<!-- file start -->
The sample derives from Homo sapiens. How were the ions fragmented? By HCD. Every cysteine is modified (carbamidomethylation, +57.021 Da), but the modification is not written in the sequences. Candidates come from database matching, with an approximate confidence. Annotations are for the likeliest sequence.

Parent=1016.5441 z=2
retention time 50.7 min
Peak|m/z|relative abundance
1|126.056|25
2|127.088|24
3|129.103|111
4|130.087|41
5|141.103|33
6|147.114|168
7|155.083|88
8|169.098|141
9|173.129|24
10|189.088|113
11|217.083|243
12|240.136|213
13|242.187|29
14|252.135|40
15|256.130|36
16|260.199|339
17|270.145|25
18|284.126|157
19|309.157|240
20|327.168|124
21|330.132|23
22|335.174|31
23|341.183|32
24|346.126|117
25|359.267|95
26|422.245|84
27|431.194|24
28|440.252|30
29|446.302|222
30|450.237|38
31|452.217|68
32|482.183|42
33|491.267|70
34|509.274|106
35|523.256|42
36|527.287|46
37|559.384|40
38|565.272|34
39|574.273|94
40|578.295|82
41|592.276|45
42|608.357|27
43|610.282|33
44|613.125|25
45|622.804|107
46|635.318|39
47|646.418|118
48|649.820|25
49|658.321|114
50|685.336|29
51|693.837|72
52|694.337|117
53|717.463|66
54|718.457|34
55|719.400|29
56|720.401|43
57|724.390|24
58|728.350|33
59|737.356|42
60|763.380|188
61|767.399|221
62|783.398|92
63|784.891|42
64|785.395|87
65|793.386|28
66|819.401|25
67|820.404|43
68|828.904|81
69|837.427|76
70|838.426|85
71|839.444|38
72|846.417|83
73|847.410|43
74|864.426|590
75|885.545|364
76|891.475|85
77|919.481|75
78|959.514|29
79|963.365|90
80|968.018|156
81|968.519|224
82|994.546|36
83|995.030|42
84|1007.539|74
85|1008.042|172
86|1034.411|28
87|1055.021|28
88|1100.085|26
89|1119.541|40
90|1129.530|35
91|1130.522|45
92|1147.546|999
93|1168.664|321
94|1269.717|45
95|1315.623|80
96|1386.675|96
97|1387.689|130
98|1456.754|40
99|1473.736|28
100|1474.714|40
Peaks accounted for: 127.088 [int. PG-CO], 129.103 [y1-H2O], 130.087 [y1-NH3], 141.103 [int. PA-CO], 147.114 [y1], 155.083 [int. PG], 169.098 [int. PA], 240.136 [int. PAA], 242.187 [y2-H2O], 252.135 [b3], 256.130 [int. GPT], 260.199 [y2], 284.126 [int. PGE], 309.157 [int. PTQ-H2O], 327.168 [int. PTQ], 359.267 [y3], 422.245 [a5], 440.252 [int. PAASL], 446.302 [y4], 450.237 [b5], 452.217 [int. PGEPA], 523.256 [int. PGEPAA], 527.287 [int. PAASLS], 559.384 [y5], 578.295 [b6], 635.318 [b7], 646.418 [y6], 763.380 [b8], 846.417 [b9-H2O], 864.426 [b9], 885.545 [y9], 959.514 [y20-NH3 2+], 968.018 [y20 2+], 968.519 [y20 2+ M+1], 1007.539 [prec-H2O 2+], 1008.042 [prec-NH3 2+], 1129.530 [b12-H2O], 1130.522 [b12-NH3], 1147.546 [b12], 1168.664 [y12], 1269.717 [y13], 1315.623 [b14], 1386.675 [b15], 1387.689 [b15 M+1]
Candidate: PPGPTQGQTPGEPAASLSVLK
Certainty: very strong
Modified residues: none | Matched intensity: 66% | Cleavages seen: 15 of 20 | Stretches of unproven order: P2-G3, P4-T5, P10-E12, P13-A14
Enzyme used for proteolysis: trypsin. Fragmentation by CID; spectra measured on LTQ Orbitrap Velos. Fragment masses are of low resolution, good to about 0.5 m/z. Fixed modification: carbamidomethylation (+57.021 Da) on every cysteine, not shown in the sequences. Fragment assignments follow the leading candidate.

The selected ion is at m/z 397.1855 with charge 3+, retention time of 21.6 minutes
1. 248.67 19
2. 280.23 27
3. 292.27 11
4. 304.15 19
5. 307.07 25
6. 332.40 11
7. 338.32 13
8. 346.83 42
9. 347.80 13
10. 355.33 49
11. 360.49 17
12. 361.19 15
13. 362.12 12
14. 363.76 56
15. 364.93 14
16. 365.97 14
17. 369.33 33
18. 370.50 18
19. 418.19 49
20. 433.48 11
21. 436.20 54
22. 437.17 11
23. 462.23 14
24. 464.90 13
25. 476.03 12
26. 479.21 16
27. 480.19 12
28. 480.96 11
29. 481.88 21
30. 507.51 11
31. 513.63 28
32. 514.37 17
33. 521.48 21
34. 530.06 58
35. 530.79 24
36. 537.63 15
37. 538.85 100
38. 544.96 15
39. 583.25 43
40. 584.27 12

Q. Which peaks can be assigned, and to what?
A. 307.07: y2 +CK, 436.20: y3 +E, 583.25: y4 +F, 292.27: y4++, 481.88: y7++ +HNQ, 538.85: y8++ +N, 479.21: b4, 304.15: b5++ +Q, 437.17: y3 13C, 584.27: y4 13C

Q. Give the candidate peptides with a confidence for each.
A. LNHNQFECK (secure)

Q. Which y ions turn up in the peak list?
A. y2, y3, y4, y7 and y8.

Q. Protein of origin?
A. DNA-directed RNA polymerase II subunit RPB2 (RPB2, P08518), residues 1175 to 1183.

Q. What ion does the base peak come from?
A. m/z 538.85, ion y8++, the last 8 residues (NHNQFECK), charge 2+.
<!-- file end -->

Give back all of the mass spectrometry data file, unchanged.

The sample derives from Homo sapiens. How were the ions fragmented? By HCD. Every cysteine is modified (carbamidomethylation, +57.021 Da), but the modification is not written in the sequences. Candidates come from database matching, with an approximate confidence. Annotations are for the likeliest sequence.

Parent=1016.5441 z=2
retention time 50.7 min
Peak|m/z|relative abundance
1|126.056|25
2|127.088|24
3|129.103|111
4|130.087|41
5|141.103|33
6|147.114|168
7|155.083|88
8|169.098|141
9|173.129|24
10|189.088|113
11|217.083|243
12|240.136|213
13|242.187|29
14|252.135|40
15|256.130|36
16|260.199|339
17|270.145|25
18|284.126|157
19|309.157|240
20|327.168|124
21|330.132|23
22|335.174|31
23|341.183|32
24|346.126|117
25|359.267|95
26|422.245|84
27|431.194|24
28|440.252|30
29|446.302|222
30|450.237|38
31|452.217|68
32|482.183|42
33|491.267|70
34|509.274|106
35|523.256|42
36|527.287|46
37|559.384|40
38|565.272|34
39|574.273|94
40|578.295|82
41|592.276|45
42|608.357|27
43|610.282|33
44|613.125|25
45|622.804|107
46|635.318|39
47|646.418|118
48|649.820|25
49|658.321|114
50|685.336|29
51|693.837|72
52|694.337|117
53|717.463|66
54|718.457|34
55|719.400|29
56|720.401|43
57|724.390|24
58|728.350|33
59|737.356|42
60|763.380|188
61|767.399|221
62|783.398|92
63|784.891|42
64|785.395|87
65|793.386|28
66|819.401|25
67|820.404|43
68|828.904|81
69|837.427|76
70|838.426|85
71|839.444|38
72|846.417|83
73|847.410|43
74|864.426|590
75|885.545|364
76|891.475|85
77|919.481|75
78|959.514|29
79|963.365|90
80|968.018|156
81|968.519|224
82|994.546|36
83|995.030|42
84|1007.539|74
85|1008.042|172
86|1034.411|28
87|1055.021|28
88|1100.085|26
89|1119.541|40
90|1129.530|35
91|1130.522|45
92|1147.546|999
93|1168.664|321
94|1269.717|45
95|1315.623|80
96|1386.675|96
97|1387.689|130
98|1456.754|40
99|1473.736|28
100|1474.714|40
Peaks accounted for: 127.088 [int. PG-CO], 129.103 [y1-H2O], 130.087 [y1-NH3], 141.103 [int. PA-CO], 147.114 [y1], 155.083 [int. PG], 169.098 [int. PA], 240.136 [int. PAA], 242.187 [y2-H2O], 252.135 [b3], 256.130 [int. GPT], 260.199 [y2], 284.126 [int. PGE], 309.157 [int. PTQ-H2O], 327.168 [int. PTQ], 359.267 [y3], 422.245 [a5], 440.252 [int. PAASL], 446.302 [y4], 450.237 [b5], 452.217 [int. PGEPA], 523.256 [int. PGEPAA], 527.287 [int. PAASLS], 559.384 [y5], 578.295 [b6], 635.318 [b7], 646.418 [y6], 763.380 [b8], 846.417 [b9-H2O], 864.426 [b9], 885.545 [y9], 959.514 [y20-NH3 2+], 968.018 [y20 2+], 968.519 [y20 2+ M+1], 1007.539 [prec-H2O 2+], 1008.042 [prec-NH3 2+], 1129.530 [b12-H2O], 1130.522 [b12-NH3], 1147.546 [b12], 1168.664 [y12], 1269.717 [y13], 1315.623 [b14], 1386.675 [b15], 1387.689 [b15 M+1]
Candidate: PPGPTQGQTPGEPAASLSVLK
Certainty: very strong
Modified residues: none | Matched intensity: 66% | Cleavages seen: 15 of 20 | Stretches of unproven order: P2-G3, P4-T5, P10-E12, P13-A14
Enzyme used for proteolysis: trypsin. Fragmentation by CID; spectra measured on LTQ Orbitrap Velos. Fragment masses are of low resolution, good to about 0.5 m/z. Fixed modification: carbamidomethylation (+57.021 Da) on every cysteine, not shown in the sequences. Fragment assignments follow the leading candidate.

The selected ion is at m/z 397.1855 with charge 3+, retention time of 21.6 minutes
1. 248.67 19
2. 280.23 27
3. 292.27 11
4. 304.15 19
5. 307.07 25
6. 332.40 11
7. 338.32 13
8. 346.83 42
9. 347.80 13
10. 355.33 49
11. 360.49 17
12. 361.19 15
13. 362.12 12
14. 363.76 56
15. 364.93 14
16. 365.97 14
17. 369.33 33
18. 370.50 18
19. 418.19 49
20. 433.48 11
21. 436.20 54
22. 437.17 11
23. 462.23 14
24. 464.90 13
25. 476.03 12
26. 479.21 16
27. 480.19 12
28. 480.96 11
29. 481.88 21
30. 507.51 11
31. 513.63 28
32. 514.37 17
33. 521.48 21
34. 530.06 58
35. 530.79 24
36. 537.63 15
37. 538.85 100
38. 544.96 15
39. 583.25 43
40. 584.27 12

Q. Which peaks can be assigned, and to what?
A. 307.07: y2 +CK, 436.20: y3 +E, 583.25: y4 +F, 292.27: y4++, 481.88: y7++ +HNQ, 538.85: y8++ +N, 479.21: b4, 304.15: b5++ +Q, 437.17: y3 13C, 584.27: y4 13C

Q. Give the candidate peptides with a confidence for each.
A. LNHNQFECK (secure)

Q. Which y ions turn up in the peak list?
A. y2, y3, y4, y7 and y8.

Q. Protein of origin?
A. DNA-directed RNA polymerase II subunit RPB2 (RPB2, P08518), residues 1175 to 1183.

Q. What ion does the base peak come from?
A. m/z 538.85, ion y8++, the last 8 residues (NHNQFECK), charge 2+.